As the effects of the COVID19 pandemic continue to be felt deep into 2021, companies are still wrestling with the problems of reopening. Thousands of companies abandoned their physical offices in the first couple of months of the pandemic, despite many thinking about their office reopening in a few weeks or a few months. People were shocked to think we’d be out past the first September. With buildings empty, many companies even considered selling or leasing out their space but there was no one to rent the space to. That space, however, is ready to be put back to use. As employees plan their return to their respective physical offices, they should be considering a set of questions regarding the safety of their workplace.


For employees, the fear around returning to the workplace safely may have less to do with the office itself, and more with their means of getting there. In major cities like San Francisco, New York, and Boston, commuters rely heavily on mass transit. During the peak of the pandemic, Time described public transport like buses and trains for COVID19 as ‘apocalyptic’. Some passengers don’t use masks, and bus drivers can sometimes ignore capacity limits, leading to potentially dangerous overcrowding. Even if masks are worn and drivers are mindful of occupancy limits, it’s very understandable to still feel uneasy about using public transportation. In response to this concern, companies like Freemark Financial are given employees stipends for Ubers and Lyfts to ensure their employees are comfortable with their means of transportation. The question of whether ‘I have to come to the office’ is more often than not situational, and dependent on policies already in place at your company. 


Naturally, companies have begun to adopt a hybrid or flexible work model for their employees. These models are only gaining popularity, and according to GoodHire, 85% of Americans said they would prefer to apply for a job that guaranteed remote or hybrid working arrangements.

Understanding the difference between these two models is very important. A hybrid office allows employees to choose which days of the week they want to be in person, and which they want to remain at home. The hybrid model is particularly useful for limiting the total number of employees in the office at a given time. This number can be based on previously established occupancy thresholds determined by space occupancy data. Hybrid is still 9:00 to 5:00, whereas a flexible model has more lenient, less concrete hours. The flexible model allows an employee to step away from the office to tend to other manners. Leaving work at 3:00 to pick up your kids from school, for example, would be part of a flexible schedule.


If your company is allowing employees in person, there should be multiple measures in place to ensure their health and security. Your office can guarantee this is done safely and efficiently using AI and crowd management solutions. People counting software and occupancy heatmaps can be used to track overall capacity in different rooms. Real-time alerting can highlight whether a space is getting too crowded, or an entire floor is at capacity. Knowing that a hotspot is forming is extremely powerful for facilities staff, and making sure your employees are comfortable when they are in person. Sanitation schedules become smarter after seeing typical flow throughout a building, and security schedules can be more efficient after reviewing space use for events on the calendar. Employees don’t only fear their workspace, but equally their colleagues. A Deloitte survey confirmed that 91% of employees are concerned about masks, 89% social distancing, and 56% daily health confirmation. In order to maintain safety, 84% of employees surveyed would prefer some combination of the following protocols:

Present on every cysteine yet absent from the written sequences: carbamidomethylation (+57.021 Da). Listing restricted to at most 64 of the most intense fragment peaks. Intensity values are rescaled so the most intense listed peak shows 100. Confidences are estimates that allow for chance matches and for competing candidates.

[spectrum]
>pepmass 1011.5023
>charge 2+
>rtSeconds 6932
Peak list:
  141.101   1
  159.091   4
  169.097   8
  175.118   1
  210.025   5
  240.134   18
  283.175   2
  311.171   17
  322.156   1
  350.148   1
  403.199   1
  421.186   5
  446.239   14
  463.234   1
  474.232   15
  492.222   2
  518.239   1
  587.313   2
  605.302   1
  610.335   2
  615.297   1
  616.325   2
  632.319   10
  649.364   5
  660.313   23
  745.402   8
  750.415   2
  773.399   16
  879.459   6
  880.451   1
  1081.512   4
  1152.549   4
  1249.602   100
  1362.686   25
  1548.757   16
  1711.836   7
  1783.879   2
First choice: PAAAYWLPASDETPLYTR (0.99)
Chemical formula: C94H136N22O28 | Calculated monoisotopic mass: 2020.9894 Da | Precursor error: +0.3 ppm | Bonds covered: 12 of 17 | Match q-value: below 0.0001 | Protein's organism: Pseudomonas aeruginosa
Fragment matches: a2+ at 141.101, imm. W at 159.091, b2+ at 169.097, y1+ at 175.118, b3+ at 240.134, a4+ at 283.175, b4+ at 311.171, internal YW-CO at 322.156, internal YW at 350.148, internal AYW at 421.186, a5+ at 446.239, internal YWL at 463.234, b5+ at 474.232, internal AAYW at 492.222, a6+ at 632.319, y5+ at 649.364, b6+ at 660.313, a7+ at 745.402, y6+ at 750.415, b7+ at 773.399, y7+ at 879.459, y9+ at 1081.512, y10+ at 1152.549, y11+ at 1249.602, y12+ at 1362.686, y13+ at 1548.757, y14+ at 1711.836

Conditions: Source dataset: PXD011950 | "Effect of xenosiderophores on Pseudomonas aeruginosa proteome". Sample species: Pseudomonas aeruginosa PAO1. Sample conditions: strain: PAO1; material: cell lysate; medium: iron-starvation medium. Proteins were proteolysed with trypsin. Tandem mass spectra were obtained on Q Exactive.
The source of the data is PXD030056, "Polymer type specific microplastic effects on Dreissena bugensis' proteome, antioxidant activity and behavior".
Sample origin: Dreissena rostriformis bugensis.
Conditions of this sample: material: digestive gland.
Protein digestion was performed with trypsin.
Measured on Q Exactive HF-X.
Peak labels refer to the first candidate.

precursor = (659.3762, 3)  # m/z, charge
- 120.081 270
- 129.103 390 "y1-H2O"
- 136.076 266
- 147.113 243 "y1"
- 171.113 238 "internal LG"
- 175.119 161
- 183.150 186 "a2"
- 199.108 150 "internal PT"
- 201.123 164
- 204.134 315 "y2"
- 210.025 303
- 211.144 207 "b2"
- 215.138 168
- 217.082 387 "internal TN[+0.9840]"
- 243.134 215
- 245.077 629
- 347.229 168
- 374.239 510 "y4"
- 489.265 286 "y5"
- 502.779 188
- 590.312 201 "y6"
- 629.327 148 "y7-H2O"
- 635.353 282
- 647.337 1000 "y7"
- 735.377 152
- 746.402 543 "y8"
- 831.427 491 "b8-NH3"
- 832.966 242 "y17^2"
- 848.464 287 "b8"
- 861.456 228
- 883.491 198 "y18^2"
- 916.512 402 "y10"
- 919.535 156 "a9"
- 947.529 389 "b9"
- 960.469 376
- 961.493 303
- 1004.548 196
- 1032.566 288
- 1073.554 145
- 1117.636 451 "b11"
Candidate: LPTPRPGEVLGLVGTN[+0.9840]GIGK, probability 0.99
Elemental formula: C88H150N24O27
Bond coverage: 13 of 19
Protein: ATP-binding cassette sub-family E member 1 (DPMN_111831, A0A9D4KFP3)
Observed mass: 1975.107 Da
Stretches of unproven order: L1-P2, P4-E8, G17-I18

• Masks for all employees in the office.
  • Only being allowed back in the office with proof of a vaccine.
  • Capacity limits on the number of people allowed in the office.
  • Daily sanitizing of all workplace surfaces.

It’s only natural that employees will be hesitant about returning in person after so long, so having sound safety precautions in place is a must. 


It is very likely that your office space, and your own personal space, will look far different than it did before the pandemic. Facility managers should be prepared to repurpose and adapt space in order to maintain social distancing and safety for employees. In the new flexible workplace, companies are starting to use hot-desking– a system that limits the number of desks in the office space. This means multiple employees will use the same physical workstations at different points in the day in order to limit contact and maximize space. For more on hot-desking and maximizing your space, check out our space utilization blog.


If your team is curious, don’t leave them asking; talk about how your organization will help them navigate a new type of work. This question has divided many CEO’s, and is again dependent on your company’s policies. Jonathan Wasserstrum, CEO of the New York commercial-real-estate company SquareFoot, told The Atlantic, “I believe that work is better when most of the people are in the office most of the time together”. Wasserstrum would go on to say, “if somebody didn’t believe in the value of an office at least one day a week, they probably shouldn’t be at the company anyway”. Studying the efficiency of work from home is not a new concept. In 2010, Kimberly Elsbach, a management professor at UC Davis, interviewed 39 managers concerning their views on in-person and remote. The study found that there was a strong belief amongst managers that if you really wanted to move up in the company, you had to be in the office, and be seen in the office. This included coming in early and staying late in order to be noticed by management. If you are concerned about job security because of your work-from-home status, voicing these concerns to an advisor could be the best course of action. 

These are just five frequently asked reopening questions your employees may be wondering about. They certainly have others. The best thing that you as a leader in your organization can do is proactively communicate policies, implement safeguards around the spread of diseases, and ease their fears with as much guidance and assistance as possible.